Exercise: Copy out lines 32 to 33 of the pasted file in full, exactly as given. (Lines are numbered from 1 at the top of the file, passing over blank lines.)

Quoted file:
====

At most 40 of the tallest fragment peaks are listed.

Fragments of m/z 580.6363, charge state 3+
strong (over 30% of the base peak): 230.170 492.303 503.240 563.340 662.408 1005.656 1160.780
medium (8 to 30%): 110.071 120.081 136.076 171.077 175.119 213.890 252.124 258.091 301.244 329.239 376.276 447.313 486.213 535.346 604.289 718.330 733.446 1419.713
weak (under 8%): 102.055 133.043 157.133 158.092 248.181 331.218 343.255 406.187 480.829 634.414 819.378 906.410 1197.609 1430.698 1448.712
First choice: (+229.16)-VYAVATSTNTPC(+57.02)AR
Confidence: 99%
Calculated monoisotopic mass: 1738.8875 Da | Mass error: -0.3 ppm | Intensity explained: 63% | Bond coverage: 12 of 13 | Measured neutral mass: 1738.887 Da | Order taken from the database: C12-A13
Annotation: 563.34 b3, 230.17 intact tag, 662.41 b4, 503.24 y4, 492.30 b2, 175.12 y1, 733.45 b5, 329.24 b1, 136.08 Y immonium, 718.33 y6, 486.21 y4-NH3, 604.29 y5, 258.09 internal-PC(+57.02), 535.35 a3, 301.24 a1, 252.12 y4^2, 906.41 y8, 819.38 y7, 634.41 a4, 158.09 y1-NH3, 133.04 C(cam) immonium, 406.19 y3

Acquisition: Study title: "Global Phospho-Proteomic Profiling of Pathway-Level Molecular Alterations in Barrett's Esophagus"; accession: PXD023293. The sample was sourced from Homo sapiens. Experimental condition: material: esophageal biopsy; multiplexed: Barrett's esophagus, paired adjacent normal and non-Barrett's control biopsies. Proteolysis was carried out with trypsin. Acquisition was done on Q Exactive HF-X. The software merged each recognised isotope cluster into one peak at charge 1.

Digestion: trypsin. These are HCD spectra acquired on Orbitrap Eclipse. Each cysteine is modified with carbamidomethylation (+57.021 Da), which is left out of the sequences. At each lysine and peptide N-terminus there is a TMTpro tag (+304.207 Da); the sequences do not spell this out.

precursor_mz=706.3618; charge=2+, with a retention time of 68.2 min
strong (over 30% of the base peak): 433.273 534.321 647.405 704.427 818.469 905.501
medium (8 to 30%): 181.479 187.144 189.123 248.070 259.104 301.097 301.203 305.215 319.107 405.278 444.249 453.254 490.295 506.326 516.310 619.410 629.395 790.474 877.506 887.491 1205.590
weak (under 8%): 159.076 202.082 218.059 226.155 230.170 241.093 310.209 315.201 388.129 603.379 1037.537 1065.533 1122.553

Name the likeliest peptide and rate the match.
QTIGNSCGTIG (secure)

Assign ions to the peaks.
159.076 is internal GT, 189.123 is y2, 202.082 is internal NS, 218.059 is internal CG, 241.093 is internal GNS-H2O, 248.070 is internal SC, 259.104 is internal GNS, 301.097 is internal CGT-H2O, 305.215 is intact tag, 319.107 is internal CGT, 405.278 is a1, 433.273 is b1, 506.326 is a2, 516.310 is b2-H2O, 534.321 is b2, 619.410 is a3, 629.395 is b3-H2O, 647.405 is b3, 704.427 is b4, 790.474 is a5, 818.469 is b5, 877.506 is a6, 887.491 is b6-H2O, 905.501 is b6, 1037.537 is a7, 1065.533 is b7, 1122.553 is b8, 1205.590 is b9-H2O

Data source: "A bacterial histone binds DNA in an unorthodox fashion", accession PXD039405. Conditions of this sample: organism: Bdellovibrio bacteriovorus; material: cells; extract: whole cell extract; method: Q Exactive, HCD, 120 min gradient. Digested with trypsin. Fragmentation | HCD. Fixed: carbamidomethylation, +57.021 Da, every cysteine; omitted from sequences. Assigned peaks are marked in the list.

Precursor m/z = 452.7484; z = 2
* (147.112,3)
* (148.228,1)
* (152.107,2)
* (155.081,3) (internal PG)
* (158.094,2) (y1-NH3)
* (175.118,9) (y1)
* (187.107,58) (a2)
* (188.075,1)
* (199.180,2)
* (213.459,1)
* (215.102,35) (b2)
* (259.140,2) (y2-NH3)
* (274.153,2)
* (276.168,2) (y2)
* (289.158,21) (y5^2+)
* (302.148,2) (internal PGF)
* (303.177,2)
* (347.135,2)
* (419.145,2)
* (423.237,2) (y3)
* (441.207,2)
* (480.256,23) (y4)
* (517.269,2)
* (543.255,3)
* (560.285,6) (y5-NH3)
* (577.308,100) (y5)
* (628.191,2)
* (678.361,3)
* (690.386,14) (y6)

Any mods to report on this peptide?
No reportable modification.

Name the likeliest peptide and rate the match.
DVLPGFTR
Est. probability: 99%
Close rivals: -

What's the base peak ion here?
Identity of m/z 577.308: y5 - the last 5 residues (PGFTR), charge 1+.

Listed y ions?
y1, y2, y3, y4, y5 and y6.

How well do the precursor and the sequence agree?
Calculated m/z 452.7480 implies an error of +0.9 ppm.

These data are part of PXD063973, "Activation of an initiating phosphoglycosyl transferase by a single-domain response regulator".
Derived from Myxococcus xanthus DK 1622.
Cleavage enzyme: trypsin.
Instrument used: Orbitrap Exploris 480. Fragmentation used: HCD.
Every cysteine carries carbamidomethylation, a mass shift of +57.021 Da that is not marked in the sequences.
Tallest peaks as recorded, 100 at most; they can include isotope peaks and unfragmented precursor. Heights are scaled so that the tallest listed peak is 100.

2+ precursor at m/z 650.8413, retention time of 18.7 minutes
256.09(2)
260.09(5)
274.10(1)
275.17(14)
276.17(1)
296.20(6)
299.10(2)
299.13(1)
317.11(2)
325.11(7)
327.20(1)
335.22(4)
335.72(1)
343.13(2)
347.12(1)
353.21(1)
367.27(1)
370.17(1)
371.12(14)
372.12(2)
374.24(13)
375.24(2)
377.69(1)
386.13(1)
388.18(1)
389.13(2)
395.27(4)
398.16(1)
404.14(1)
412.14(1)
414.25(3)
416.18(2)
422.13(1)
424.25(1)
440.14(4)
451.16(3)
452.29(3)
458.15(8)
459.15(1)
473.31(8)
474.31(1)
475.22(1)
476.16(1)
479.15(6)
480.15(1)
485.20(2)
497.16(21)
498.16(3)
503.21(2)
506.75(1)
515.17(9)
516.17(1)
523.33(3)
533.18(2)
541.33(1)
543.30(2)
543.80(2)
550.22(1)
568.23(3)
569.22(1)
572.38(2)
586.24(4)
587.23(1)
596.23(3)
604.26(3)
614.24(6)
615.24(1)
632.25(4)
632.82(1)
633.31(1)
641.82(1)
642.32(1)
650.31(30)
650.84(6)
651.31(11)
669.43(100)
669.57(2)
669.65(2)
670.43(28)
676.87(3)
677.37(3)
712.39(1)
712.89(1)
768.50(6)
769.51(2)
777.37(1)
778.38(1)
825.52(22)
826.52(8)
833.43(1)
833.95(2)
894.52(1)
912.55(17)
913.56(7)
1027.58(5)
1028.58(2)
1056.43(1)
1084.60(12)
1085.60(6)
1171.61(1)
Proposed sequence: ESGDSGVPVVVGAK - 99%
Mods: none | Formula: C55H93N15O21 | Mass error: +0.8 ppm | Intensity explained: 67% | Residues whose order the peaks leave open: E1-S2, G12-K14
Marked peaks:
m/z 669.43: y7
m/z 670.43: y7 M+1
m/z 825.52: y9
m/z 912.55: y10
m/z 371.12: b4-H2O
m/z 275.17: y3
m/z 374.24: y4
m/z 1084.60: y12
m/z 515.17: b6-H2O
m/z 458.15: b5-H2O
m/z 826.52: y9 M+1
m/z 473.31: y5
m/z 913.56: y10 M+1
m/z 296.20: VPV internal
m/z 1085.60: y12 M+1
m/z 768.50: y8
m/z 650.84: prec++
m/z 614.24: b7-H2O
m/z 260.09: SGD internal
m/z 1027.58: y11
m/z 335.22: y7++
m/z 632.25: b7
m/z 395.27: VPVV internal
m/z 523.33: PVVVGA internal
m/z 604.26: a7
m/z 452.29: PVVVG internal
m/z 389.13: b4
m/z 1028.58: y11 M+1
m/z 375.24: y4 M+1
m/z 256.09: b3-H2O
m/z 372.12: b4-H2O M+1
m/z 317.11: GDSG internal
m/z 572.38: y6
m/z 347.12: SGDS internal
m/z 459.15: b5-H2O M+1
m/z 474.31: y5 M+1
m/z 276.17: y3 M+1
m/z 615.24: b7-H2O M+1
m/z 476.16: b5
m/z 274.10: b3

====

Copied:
* (215.102,35) (b2)
* (259.140,2) (y2-NH3)